Walt Whitman on Political Conventions
by Walt Whitman
[T]he controling "Democratic" nominating convention of our Republic --starting in their primaries in wards or districts, and so expanding to counties, powerful districts, States, and to the great powerful Presidential nominating conventions--were getting to represent and be composed of more and more putrid and dangerous materials. Let me give a schedule, or list, of one of these representative conventions. . . .
The members who composed it were, seven-eighths of them, the meanest kind of bawling and blowing office-holders, office-seekers, pimps, malignants, conspirators, murderers, fancy-men, custom-house clerks, contractors, kept-editors, spaniels well-train'd to carry and fetch, jobbers, infidels, disunionists, terrorists, mail-riflers, slave-catchers, pushers of slavery, creatures of the President, creatures of would-be Presidents, spies, bribers, compromisers, lobbyers, sponges, ruinĂ˘€™d sports, expell'd gamblers, policy-backers, monte-dealers, duellists, carriers of concealĂ˘€™d weapons, deaf men, pimpled men, scarrĂ˘€™d inside with vile disease, gaudy outside with gold chains made from the people's money and harlots' money twisted together; crawling, serpentine men, the lousy combings and born freedom-sellers of the earth.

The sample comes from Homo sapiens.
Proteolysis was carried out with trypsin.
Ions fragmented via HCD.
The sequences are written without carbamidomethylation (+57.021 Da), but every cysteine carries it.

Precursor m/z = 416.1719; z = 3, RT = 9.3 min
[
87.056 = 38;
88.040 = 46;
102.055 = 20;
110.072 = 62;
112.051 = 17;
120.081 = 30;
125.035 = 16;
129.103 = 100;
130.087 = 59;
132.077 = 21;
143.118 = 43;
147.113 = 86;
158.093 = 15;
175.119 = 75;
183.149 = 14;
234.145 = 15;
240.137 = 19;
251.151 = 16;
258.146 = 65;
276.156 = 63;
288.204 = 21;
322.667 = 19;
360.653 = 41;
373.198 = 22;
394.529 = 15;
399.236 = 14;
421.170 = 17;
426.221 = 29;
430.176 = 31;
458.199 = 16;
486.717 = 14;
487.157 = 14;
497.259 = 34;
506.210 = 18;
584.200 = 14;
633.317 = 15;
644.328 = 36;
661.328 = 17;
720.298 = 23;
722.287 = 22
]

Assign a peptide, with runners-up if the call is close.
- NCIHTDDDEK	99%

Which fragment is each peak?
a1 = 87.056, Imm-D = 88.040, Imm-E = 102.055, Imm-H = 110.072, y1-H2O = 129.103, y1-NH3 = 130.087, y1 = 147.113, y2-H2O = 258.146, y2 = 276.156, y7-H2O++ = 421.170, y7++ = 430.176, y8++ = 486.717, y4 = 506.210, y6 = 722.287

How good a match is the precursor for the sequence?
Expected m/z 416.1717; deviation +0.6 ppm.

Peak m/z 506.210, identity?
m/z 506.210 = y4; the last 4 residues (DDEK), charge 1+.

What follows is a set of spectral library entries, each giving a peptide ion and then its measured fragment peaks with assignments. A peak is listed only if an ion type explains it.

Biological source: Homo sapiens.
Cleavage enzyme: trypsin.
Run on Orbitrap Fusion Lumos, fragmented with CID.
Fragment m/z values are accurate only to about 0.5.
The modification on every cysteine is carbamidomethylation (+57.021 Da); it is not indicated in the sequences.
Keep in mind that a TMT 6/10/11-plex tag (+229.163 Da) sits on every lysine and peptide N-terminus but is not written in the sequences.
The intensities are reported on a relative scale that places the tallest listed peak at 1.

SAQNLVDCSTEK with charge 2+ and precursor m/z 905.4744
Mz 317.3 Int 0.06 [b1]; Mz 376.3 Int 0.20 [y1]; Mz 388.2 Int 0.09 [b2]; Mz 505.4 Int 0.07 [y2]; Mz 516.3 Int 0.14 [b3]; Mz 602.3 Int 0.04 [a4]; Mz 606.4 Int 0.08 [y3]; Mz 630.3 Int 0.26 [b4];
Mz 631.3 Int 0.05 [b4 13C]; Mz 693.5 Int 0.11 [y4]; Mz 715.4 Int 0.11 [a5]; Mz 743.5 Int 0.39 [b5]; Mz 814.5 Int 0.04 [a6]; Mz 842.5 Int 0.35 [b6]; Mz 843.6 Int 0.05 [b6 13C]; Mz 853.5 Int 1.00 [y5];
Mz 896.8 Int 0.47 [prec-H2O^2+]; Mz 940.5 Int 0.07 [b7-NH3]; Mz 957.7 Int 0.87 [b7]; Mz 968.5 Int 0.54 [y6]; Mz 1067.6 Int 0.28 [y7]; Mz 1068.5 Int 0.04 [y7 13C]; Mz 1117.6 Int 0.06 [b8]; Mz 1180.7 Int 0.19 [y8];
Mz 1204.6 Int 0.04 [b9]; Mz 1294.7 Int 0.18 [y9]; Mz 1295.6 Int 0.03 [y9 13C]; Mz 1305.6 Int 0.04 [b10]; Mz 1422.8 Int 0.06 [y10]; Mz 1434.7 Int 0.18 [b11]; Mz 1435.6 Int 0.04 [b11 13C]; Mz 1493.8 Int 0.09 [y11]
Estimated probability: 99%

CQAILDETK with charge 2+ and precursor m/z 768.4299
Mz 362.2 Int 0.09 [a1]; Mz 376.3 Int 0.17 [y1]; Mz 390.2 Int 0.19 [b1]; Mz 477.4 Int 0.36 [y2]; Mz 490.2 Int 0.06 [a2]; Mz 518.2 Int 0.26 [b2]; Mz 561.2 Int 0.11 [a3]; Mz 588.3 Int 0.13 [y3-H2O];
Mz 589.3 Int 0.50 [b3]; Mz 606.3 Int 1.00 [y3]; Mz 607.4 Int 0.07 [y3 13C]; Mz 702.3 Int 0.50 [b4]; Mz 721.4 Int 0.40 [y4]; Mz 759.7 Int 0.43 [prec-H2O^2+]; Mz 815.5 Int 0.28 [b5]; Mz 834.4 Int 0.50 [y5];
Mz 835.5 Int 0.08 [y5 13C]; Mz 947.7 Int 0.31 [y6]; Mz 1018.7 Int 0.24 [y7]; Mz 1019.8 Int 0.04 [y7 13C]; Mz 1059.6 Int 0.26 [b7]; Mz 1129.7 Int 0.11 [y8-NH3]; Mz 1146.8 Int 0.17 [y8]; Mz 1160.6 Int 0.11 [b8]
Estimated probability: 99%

And whence came they? From back-yards and bar-rooms; from out of the customhouses, marshalsĂ˘€™ offices, post-offices, and gambling-hells; from the President's house, the jail, the station-house; from unnamed by-places, where devilish disunion was hatch'd at midnight; from political hearses, and from the shrouds inside, and from the shrouds inside of the coffins; from the tumors and abscesses of the land; from the skeletons and skulls in the vaults of the federal almshouses; and from the running sores of the great cities. Such, I say, formĂ˘€™d, or absolutely control'd the forming of, the entire personnel, the atmosphere, nutriment and chyle, of our municipal, State, and National politics;substantially permeating, handling, deciding, and wielding everything; legislation, nominations, elections, "public sentiment," etc.; while the great masses of the people, farmers, mechanics, and traders, were helpless in their gripe. . .
March 18, 1876